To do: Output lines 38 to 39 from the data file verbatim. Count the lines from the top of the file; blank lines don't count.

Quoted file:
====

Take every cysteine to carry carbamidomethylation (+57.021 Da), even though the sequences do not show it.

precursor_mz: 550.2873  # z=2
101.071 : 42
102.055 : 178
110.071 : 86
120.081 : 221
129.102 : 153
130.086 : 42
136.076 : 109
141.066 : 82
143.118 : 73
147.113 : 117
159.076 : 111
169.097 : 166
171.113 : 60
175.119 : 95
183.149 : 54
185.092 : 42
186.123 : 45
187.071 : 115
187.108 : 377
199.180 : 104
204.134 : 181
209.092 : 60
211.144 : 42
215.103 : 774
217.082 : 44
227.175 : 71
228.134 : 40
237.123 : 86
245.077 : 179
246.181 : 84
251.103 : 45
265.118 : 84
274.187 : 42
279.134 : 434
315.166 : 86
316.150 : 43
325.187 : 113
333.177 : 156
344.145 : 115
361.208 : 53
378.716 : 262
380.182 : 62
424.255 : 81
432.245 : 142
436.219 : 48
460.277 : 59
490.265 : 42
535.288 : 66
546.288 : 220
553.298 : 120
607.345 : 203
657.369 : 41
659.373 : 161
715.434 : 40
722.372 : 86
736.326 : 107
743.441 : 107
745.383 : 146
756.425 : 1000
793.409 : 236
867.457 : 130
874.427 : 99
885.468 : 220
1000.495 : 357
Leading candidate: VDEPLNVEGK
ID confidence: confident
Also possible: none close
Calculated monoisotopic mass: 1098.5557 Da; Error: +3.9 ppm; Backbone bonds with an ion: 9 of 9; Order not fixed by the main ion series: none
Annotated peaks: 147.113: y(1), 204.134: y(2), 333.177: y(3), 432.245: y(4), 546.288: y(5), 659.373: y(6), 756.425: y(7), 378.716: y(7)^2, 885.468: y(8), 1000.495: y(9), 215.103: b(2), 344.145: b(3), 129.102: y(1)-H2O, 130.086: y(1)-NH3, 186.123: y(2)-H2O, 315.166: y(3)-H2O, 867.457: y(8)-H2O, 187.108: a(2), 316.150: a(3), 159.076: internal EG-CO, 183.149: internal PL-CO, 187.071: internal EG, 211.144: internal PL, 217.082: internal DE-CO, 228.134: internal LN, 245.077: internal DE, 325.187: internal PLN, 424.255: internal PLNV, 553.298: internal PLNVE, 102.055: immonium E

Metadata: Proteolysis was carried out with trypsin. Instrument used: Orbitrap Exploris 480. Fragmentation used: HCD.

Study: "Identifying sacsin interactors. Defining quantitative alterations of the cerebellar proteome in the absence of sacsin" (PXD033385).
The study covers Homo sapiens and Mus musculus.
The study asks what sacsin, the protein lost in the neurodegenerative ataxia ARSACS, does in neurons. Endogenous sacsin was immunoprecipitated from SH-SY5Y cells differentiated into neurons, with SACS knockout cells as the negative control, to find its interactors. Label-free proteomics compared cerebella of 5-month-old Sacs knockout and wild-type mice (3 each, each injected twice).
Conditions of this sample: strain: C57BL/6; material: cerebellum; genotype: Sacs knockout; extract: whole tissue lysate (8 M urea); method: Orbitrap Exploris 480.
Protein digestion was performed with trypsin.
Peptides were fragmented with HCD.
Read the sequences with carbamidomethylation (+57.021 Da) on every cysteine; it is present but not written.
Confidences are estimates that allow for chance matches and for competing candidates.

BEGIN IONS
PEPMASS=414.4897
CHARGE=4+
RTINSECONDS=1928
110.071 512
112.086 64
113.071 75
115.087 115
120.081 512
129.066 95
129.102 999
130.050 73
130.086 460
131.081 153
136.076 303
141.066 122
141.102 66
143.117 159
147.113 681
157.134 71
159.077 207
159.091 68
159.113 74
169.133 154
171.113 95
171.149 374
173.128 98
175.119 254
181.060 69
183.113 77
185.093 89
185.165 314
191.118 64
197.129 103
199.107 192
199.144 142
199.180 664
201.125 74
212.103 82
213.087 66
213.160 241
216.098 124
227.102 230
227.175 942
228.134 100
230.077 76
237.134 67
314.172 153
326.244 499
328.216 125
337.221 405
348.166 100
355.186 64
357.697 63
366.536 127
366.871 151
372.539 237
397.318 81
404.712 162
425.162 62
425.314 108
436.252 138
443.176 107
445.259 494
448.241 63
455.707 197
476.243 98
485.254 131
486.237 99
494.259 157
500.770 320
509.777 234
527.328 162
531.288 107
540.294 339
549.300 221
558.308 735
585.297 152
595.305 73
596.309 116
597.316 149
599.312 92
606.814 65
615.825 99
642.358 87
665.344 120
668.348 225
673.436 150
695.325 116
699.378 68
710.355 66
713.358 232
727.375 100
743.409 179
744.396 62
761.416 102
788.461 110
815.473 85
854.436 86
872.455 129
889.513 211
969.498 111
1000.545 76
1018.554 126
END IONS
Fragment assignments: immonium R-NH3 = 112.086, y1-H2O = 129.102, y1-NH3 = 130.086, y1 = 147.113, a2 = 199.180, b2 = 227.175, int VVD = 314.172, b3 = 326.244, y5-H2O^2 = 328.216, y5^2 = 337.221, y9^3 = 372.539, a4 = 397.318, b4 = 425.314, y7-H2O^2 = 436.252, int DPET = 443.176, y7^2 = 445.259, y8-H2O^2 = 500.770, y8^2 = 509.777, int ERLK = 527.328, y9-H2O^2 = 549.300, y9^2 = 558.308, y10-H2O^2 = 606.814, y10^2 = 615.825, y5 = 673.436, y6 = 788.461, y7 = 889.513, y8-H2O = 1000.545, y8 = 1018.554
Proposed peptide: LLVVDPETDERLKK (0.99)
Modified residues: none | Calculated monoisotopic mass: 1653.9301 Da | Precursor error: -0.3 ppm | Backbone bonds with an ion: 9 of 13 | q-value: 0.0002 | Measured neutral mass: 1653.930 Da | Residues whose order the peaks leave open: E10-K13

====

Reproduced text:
316.150 : 43
325.187 : 113